look for agriculture. The con
dition precedent to good farming
here or wherever fine crops are de
sired is some knowledge of soils
and plenty of "care and skill."
The building up of the sugar in
dustry emphasizes that. There
were enough of carping critics of
sugar here in the early days. A
few haphazard efforts to grow cane,
resulting in positive failures, gave
point to the jeer that nothing could
grown on the islands but what the
natives raised on their kuleanas,
taro and sweet potatoes being the
staples. But men who brought
brains and science to the task made
possible a sugar crop worth $25,
Such men are experimenting
with tobacco and doing well
They are here to teach others how
and where to grow the crop and il
enterprising landholders know
what is good for themselves and
the Territory, they will take hold
and give tobacco a fair trial.
There is no visible reason why the
weed of solace should not become
, of as much advantage to our export
trade as it is, relatively speaking,
to that of Cuba and the Philippines
1 ii c :i J TT
nere are luuuua aim iiavan;
cigars tn market all over the world.
Why not Honolulu cigars?
ClIAMnRKI.AIN'K CollP. Clinlpm
;aml Diarrhoea Remedy is emy.
1 where acknowledged to be the most
1 successful medicine in use for bowel
I complaints. It always cures and
cures quickly. It can be depended
I upon even in the most severe and
dangerous cases of cholera morbus,
dysentery nnd diarrhoea. It should
be taken at the first unusual loose
ness of the bowels. Sold by the
Hilo Drug Co. .
WlifMl l.tll fir,. vf,!ilf. nnrvfiil. utld
-- ," ..." .... .., ..V...... -,
all run down, merytliing senilis to jjo
w rutin Ao-'s.S:iisuurlllu will build
.Mm up, inaku your nerves strong, and
ght) you pure, rich blood Hero Is
what a iiiitsu of largo uiporluuco says
Mrs. 1:. 11. Clioppoll, Stawoll, Victoria,
souils ns her photograph, ana writes 1
" 1 Im 0 been a nurso for tiilrty-nvd years,
ami 1 uko greit pleaiuro in recording my
ixmtIciico Kith Ajer'n Harsaparllla and
Ayrr'fl Tills. I have ukoiI tlieno uif die lnes In
iliiter-iit liart.i of tlio world, lioth for inyselt
and tuy patients. 1 liavo had great succeis
Willi them, especially In case of nervous
pni-tnitlmi, Impure blood, kln dlicacs,and
ue.ikenliic Illnesses in general. I most
'heartily recommend these medlelnci to all
sufferer from any of the above-named dis
Ilicro are miny Imitation Sarsaparlllas.
llo sure you got "Avor'a.
Ajer'n l'llls euro constipation. Sugar
coated, mild, but effective.
Prtpircd by Dr. J. C. Aycr Co , Lowell, Mm., U. S. A.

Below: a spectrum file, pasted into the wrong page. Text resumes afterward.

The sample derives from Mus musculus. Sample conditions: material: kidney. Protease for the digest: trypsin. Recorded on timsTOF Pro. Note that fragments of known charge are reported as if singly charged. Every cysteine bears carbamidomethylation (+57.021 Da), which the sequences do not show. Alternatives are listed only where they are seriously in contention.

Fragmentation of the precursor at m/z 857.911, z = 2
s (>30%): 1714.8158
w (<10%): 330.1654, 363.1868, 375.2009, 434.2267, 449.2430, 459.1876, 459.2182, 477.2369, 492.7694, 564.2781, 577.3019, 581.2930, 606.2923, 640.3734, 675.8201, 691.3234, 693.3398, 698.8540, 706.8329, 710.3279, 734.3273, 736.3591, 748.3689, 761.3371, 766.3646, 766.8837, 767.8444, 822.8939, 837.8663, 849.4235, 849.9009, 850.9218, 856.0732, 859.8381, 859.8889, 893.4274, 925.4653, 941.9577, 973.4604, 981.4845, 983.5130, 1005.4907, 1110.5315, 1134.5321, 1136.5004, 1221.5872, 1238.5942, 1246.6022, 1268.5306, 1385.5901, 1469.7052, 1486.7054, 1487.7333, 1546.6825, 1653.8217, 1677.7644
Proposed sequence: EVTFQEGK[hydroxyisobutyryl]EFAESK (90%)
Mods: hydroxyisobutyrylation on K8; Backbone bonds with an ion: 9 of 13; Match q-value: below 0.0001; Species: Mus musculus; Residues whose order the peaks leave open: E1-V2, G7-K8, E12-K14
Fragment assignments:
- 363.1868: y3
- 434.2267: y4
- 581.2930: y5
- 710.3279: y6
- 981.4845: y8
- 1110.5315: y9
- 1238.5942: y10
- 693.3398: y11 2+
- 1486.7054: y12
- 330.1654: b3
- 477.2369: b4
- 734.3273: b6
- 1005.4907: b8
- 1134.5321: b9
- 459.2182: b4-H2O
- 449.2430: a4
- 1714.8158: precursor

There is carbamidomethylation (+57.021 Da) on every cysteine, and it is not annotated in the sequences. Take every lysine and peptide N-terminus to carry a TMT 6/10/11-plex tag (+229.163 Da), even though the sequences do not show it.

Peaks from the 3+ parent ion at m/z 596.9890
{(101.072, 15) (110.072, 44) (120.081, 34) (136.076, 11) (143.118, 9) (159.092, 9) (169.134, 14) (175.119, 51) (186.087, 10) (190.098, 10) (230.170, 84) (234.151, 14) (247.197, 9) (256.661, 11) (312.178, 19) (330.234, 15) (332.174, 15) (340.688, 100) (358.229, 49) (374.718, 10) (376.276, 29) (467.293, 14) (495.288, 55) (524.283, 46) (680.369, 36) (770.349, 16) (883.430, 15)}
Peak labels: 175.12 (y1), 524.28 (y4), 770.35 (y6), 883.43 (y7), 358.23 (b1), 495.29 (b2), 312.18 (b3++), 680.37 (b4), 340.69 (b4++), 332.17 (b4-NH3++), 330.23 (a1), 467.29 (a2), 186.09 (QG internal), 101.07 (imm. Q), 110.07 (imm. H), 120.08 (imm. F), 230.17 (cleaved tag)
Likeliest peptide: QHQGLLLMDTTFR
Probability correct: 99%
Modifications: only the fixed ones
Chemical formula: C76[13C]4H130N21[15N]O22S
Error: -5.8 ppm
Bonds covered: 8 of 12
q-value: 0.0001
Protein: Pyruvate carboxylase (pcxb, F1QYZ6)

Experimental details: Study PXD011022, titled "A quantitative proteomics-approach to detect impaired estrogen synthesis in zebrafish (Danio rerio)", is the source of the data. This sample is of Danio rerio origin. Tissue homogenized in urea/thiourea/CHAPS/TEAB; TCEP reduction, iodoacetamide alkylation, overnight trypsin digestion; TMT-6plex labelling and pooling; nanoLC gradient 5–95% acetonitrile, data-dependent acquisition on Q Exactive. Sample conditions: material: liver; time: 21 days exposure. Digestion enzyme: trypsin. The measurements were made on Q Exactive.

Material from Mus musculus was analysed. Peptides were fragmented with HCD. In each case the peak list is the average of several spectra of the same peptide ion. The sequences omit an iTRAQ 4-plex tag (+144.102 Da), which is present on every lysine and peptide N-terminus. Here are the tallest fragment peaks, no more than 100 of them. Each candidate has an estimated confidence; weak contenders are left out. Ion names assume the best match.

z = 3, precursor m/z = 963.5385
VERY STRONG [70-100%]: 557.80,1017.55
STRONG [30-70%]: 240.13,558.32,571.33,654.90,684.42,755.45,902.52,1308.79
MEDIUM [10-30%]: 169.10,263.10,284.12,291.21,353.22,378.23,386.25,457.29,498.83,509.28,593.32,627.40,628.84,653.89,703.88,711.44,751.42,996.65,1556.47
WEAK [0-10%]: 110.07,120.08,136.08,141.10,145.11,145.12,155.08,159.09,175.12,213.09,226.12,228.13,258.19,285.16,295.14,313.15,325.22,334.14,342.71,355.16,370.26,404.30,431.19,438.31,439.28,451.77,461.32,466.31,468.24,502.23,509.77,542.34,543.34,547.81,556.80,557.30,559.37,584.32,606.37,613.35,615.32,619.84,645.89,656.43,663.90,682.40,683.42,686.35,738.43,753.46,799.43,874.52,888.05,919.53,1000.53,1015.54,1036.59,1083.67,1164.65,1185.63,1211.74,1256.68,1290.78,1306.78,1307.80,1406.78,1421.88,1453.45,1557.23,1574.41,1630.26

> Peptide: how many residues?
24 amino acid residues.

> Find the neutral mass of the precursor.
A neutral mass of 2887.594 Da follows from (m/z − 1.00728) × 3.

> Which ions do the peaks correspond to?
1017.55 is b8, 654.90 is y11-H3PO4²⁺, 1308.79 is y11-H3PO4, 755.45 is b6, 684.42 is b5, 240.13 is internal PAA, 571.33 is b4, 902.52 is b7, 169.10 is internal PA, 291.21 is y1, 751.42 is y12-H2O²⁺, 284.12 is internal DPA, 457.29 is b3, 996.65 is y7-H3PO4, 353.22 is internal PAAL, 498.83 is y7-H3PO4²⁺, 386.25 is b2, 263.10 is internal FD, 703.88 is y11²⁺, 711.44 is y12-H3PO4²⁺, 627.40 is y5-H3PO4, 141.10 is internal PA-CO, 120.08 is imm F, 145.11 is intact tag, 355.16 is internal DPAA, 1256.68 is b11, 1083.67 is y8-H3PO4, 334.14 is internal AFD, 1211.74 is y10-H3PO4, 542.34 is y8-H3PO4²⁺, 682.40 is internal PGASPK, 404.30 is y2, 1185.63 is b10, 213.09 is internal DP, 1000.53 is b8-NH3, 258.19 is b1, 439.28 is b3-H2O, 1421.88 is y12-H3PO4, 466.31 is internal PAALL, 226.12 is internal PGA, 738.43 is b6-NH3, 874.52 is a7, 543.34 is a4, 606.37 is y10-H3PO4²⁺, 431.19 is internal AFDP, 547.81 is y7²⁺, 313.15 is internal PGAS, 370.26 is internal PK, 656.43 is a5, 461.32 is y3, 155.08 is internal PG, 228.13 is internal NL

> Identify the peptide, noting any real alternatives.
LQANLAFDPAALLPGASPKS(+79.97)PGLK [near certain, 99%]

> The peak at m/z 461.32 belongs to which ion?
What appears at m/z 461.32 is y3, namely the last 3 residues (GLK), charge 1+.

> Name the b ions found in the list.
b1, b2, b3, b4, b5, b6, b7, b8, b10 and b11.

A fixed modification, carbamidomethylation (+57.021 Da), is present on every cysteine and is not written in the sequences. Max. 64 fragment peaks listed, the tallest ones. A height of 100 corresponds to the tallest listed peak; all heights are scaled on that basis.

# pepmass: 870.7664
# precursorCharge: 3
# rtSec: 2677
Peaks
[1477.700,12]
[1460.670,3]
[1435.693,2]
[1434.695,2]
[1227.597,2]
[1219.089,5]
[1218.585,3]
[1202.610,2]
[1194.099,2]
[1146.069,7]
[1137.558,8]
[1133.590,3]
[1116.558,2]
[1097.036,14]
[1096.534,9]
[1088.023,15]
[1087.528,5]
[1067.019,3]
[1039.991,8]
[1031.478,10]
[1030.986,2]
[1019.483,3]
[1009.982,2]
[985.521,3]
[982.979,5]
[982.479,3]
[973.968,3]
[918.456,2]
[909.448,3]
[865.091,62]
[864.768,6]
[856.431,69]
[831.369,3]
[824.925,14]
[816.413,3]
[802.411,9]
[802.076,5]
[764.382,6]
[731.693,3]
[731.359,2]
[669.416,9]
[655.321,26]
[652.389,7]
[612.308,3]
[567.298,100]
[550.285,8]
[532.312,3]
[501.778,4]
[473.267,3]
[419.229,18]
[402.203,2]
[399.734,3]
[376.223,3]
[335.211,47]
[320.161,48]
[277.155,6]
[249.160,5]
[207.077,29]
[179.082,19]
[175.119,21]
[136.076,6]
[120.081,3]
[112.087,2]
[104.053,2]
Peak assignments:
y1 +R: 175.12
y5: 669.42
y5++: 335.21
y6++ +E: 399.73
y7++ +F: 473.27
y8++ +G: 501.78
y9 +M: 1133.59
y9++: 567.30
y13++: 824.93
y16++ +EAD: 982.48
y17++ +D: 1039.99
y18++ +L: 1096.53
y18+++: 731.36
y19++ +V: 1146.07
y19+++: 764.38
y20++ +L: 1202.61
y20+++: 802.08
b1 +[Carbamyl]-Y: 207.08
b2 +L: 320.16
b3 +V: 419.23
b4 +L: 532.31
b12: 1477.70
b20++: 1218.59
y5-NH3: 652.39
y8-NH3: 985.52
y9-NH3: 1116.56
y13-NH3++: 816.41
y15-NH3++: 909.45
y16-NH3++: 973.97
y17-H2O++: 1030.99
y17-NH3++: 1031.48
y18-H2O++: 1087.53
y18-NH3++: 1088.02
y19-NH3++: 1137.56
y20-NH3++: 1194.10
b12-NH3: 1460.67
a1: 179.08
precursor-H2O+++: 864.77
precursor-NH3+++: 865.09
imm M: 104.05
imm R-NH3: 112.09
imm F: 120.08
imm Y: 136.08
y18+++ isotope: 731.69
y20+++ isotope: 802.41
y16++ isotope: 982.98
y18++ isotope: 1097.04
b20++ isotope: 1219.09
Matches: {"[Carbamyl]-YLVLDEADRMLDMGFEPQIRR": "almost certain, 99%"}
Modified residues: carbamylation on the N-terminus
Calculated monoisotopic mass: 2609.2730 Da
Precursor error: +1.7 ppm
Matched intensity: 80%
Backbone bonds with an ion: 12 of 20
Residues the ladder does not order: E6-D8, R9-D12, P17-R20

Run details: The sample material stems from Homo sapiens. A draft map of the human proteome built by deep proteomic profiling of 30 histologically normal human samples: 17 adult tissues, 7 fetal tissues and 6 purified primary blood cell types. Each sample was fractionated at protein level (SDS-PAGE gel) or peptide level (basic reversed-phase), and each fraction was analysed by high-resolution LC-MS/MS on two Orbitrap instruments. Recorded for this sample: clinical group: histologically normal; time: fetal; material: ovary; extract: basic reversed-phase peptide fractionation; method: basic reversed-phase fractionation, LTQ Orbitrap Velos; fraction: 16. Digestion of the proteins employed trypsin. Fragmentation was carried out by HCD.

For Sale by HILO DRUG COMPANY
Hilo Railroad Co,
Short Route to Volcano
In effect July 1, 1904.
Passenger Trains, Kxcept Sunday.
I 1 la W 4fr J-", ml I
II fWi s til
STATIONS A.M. P.M.
,uu i.julv Hilo nr 9:35 6:00
7:20 J!50ar...OIaa Mill...ar 9:20 5:40
7:30 3:1'"' Keaati nr 9:15 5:30
T'AS 3:25 ar... l'criidalc.nr 9:00 5:10
8:00 3:50 ar..Mount. V'w..nr 8:45 4:50
8:15 4:ioar..Glenwood...lv 8:30 4:30
A.M. P.M. SUNDAY. A.M. P.M.
8:00 3:00 lv Hilo nr 10:40 5:40
8:20 3:20 ar...01aa Mill... nr 10:5 5:25
8:30 3:30 nr Keaau nr 10:15 5:15
8'45 3MS ir... Kerndale ...ar lo-oo 5:00
9:00 4:oonr..Mount. V'vv.ar 9:45 4:45
9:15 14:15 nr...lilenvvood...lv 9:30 4:30
A.M. l'OR PUNA p.m.
10:30 lv Hilo ar 3:50
10:50 ar,..01aa Mill...ar.. 3:30
11:20 ar..Pahoi Juuc.ar 3:00
1:140 ar Pahoa ar I 2:40
12:00 ar..l)ahoa Juuc.ar 2:20
12:20 ar Puna lv I 2:00
a.m j' Sunday. p.m.
9:00' lv Hilo. nr 4:50
9:20! ir...O!aa Mill...ar 4:30
0:05 ar..Pahoa June 4:00
10:25, ar Pahoa nr 3:40
10451 ar..Pahoi Juuc.ar 3.20
1 1 :05s ar Puna 1 v 3:00
Kxcursiou tickets between nil points
ire sold on Saturdays and Sundays, good
returning, until the following Monday
Commutation tickets, good for twenty
five rides between any two points, and
thousand mile tickets are sold at very
V. H. LA.M11RRT,
VMAa. M,mmm m-m
WKI. G. IRWRU CO., Ltd.
Sole Agents for
Vational Cane Shredders,
Alex. Cross & Sons' Sugar Cane
and Coffee Fertilizers.
SELLS THI? II15ST
At Cheapest Prices, New Stock Each
Month. Small Profita.
Front St., Sprockets' Block
i Kerv reason is a good season lo
11 own mid nen camera. It allords
f constant diversion and has 11 icfiii-
i i lug nnd educational influence.
There are thousand of unseen
If things about yon now which h
ii camera will help you to see; it
U opens one's eyes.
f We carry " such an cxteiilvr
I f variety of cameras th it we can suit
, auv one im It, nt.illtv tin. I .irlf..
f The inexpensive cameras do really
i good work and rather tliuu dens
yourself camera experience it is
f better lo start with a chean one
and buy a better one when jou are
able. Drop In and let us show you
the various styles.
L. SHAW, Ma nagor
Draught Boor IO Conta
When you need a. drink call
at the KEYSTONE, corner
Front and Pouohawai streets.,
A first class line of
always on hand.
HILO MARKET CO.,
Telephone No. 39.
Briw.K St. - IIIT.O, H. I
Pacific Meat Markel
Front St., IIii.o, II. I,
Choice Cuts of
POULTRY of all Kinds
FRESH ISLAND BUTTER
Flno Fat Turkeys.
. . Sucking Pit;s.
Hilo Electric Light Co., Ltd.
Houses Wired ami
In accordance with the rules ol the Na
tional Hoard of Pire Underwrite.
A coiuplel stock of
l'ixtures, Shades, Table, lied anil eik
Lamps, etc., nlas on ham.
Fan Motors . . . $ie
Fan.Motors, Miel frame, 8
Sowing Machine Motor 20
Power for operating them fi n mouth
Installation charged extra.
Estimates furnished on all classes ol
Electrical Work and Contracts taken to
install apparatus complete.
PACIFIC TRANSFER CO.
Handle and Store JAG(3AflE
ISC KING ST. HONOLULU
Phone, Main 5"
" i v